Ciao Capitano


The other afternoon, as I was lolling on the embankment of our rowing club lightly toasting my skin and reflecting on how monotonous the sound of the surf was, surf caused by the incessant passing of every conceivable type of motorized boat, I noticed something unusual.

All I had was my cell phone, so the quality of this picture is regrettable. The wreath is evidently gifted with total protective coloration (they ordered a wreath the color of bricks and busted-up pilings?). It is sitting on the edge of the water at the point closest to the viewer, just to the left of the big chunk of concrete. What a place to run aground.

Just a few yards away is a mass of  rocks, sand, bricks and other detritus which over time have created a small sort of beach, and on it there was something alive. Well, it had been alive, in the sense that its flowers were only slowly fading.  But while it’s not all that strange to find a vaporetto route sign (the kind they hang on the side of the boat to list the stops) floating in the lagoon, I’d never seen a funeral wreath before.

Naturally, the vision of a floating funeral wreath inspired a backwash of mournful thoughts, loaded with other bits of detritus from all those somber poems and short stories they make you read in school. But then I became curious.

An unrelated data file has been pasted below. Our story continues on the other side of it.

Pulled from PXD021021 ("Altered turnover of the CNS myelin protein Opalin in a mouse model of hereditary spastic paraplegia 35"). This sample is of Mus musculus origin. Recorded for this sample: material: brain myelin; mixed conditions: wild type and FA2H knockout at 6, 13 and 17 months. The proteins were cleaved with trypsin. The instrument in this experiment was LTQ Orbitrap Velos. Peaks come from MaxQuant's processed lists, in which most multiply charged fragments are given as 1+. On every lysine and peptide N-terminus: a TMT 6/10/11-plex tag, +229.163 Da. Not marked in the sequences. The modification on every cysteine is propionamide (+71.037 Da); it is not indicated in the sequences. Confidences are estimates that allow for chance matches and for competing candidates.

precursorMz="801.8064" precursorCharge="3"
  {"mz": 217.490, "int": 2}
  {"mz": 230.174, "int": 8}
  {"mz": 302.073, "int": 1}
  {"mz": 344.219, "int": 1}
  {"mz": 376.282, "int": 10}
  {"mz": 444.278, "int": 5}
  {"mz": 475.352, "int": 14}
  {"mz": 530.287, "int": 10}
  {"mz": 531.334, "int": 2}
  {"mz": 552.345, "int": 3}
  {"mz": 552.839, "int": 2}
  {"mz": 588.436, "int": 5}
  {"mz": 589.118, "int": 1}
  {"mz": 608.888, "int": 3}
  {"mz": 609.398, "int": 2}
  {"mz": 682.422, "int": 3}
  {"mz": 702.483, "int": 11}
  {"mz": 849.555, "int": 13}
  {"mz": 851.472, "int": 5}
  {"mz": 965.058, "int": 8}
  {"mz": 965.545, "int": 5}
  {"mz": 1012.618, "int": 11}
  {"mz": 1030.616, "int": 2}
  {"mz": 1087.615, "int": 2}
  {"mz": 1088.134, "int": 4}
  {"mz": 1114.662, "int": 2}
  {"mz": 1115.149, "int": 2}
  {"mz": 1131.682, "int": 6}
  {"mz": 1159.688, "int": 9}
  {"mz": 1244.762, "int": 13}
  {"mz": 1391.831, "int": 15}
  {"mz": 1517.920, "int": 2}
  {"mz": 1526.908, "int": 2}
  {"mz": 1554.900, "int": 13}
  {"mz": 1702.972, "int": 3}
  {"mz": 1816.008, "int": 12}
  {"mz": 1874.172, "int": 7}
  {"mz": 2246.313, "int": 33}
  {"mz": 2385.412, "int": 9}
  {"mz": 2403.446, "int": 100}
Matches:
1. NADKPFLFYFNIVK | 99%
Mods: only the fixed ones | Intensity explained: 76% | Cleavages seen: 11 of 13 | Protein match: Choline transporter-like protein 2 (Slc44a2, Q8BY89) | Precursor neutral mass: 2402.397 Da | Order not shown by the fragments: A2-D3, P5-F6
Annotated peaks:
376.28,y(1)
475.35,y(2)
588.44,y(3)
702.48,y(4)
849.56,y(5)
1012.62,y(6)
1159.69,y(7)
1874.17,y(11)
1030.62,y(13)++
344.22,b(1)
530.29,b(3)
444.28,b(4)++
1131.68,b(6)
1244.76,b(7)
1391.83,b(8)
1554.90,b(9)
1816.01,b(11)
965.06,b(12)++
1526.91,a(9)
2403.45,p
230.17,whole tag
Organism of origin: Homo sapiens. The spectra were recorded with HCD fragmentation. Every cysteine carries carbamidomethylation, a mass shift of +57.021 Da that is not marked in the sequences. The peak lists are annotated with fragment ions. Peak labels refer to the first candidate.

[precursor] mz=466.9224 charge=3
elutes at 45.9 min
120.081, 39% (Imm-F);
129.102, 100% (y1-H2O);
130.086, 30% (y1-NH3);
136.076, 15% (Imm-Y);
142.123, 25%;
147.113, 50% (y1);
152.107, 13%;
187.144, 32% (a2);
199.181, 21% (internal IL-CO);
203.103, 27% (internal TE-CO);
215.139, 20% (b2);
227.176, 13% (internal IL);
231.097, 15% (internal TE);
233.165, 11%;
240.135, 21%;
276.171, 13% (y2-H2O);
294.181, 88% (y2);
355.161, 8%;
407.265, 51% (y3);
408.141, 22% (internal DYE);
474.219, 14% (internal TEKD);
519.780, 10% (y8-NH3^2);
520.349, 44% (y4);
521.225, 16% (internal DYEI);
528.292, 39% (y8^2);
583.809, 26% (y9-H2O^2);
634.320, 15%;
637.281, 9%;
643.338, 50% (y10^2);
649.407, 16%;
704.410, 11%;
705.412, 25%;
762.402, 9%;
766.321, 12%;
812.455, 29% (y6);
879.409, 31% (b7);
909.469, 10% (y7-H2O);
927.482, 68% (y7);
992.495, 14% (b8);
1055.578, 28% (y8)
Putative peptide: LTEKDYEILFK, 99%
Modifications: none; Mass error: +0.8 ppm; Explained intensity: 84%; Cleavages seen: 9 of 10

Why would a wreath be floating in the lagoon? It should have been removed from the casket and left at the cemetery.  Did it fly off the hearse (naturally, a motorboat) on its way to eternity?  Did a person or persons deliberately cast it upon the waves, in an uncharacteristically romantic gesture to the recently departed?  These wreaths cost real money.  Who would have spent all that for a wreath that was going to have a shorter life than the funeral leftovers?

I went to discuss all this with Lino, and when he came over to investigate, we saw that the waves had pulled the wreath away from its temporary resting-place and had drawn it seaward, right into the center of the straps attached to the crane which puts our boats into the water.

Seeing it there inspired a small, ancillary rush of half-baked melancholy thoughts. But curiosity won out.

We took the boathook and pulled the dedicatory ribbon around to where we could read it.  It said: “CIAO CAPITANO.”  Goodbye, Captain.